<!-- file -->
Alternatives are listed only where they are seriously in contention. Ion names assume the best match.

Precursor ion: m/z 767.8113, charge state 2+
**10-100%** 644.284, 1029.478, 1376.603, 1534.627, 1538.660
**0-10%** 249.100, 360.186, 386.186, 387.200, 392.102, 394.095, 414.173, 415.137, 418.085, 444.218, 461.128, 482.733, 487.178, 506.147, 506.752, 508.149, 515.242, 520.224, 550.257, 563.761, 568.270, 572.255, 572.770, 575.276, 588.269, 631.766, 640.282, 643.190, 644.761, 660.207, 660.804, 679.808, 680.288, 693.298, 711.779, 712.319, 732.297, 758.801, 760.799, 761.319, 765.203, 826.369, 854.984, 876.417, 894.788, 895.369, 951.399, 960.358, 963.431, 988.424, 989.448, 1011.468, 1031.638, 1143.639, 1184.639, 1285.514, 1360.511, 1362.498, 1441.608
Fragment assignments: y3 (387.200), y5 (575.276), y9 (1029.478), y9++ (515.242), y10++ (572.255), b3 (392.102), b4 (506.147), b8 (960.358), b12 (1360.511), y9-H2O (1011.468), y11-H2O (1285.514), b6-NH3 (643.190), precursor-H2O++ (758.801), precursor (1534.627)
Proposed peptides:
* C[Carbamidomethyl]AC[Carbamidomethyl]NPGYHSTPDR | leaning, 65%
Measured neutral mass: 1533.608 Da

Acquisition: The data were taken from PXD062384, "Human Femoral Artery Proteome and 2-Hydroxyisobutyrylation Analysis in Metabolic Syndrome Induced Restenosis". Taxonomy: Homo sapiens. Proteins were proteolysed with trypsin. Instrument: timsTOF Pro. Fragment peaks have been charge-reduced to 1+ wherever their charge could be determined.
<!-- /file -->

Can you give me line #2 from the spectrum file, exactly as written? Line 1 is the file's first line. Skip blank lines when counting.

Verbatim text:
Precursor ion: m/z 767.8113, charge state 2+